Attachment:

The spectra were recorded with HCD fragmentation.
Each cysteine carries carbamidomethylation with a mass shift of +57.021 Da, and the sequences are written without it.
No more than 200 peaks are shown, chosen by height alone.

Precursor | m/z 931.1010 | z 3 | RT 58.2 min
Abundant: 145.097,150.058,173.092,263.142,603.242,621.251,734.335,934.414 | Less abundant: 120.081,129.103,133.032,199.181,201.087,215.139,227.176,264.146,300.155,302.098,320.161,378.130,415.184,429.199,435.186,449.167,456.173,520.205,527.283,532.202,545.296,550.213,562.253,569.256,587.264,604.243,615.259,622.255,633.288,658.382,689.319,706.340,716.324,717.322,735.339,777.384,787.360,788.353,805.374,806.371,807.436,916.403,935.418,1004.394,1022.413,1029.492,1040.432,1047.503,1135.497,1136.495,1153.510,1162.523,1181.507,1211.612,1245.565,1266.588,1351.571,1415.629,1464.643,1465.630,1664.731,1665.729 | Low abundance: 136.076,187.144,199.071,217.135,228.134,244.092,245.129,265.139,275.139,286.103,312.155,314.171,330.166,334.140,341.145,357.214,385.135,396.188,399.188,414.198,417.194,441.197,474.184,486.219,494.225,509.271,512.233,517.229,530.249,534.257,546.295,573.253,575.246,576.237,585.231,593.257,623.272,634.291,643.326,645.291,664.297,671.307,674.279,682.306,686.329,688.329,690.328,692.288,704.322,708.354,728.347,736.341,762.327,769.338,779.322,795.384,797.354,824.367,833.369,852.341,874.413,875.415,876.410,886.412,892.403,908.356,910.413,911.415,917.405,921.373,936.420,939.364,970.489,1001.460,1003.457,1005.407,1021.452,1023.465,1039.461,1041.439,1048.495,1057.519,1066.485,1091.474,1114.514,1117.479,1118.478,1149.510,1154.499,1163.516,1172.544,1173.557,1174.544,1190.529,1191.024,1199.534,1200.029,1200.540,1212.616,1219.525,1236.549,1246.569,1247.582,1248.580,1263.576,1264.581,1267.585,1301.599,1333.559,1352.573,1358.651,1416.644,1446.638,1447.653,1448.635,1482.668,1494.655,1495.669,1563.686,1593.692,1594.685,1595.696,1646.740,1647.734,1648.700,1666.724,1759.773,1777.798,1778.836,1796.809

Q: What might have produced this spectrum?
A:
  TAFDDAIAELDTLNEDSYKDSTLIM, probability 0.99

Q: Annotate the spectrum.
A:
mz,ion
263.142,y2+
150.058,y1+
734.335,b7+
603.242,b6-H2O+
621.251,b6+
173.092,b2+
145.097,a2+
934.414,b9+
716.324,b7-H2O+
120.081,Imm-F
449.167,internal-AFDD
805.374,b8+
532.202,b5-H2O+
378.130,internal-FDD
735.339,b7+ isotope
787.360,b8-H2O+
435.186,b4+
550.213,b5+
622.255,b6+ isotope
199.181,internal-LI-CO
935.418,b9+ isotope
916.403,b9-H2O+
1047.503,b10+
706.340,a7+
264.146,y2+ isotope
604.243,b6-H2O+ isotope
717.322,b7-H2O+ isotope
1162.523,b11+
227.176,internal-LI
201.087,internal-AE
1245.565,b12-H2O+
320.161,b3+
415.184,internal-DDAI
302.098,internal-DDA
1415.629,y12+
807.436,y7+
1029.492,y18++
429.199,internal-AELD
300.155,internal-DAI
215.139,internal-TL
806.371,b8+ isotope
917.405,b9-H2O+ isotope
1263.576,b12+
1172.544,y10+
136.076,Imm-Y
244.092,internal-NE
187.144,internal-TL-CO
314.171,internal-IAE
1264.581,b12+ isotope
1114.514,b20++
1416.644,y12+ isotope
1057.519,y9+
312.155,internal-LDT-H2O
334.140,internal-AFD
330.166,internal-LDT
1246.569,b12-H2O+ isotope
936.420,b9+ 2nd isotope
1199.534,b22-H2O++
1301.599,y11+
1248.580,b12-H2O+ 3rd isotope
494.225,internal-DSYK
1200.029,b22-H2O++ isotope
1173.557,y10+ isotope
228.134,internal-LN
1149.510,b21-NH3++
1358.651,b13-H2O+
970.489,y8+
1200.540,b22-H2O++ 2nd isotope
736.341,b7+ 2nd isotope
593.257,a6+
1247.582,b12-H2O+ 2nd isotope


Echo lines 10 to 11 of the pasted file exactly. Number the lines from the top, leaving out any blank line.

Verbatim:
A:
mz,ion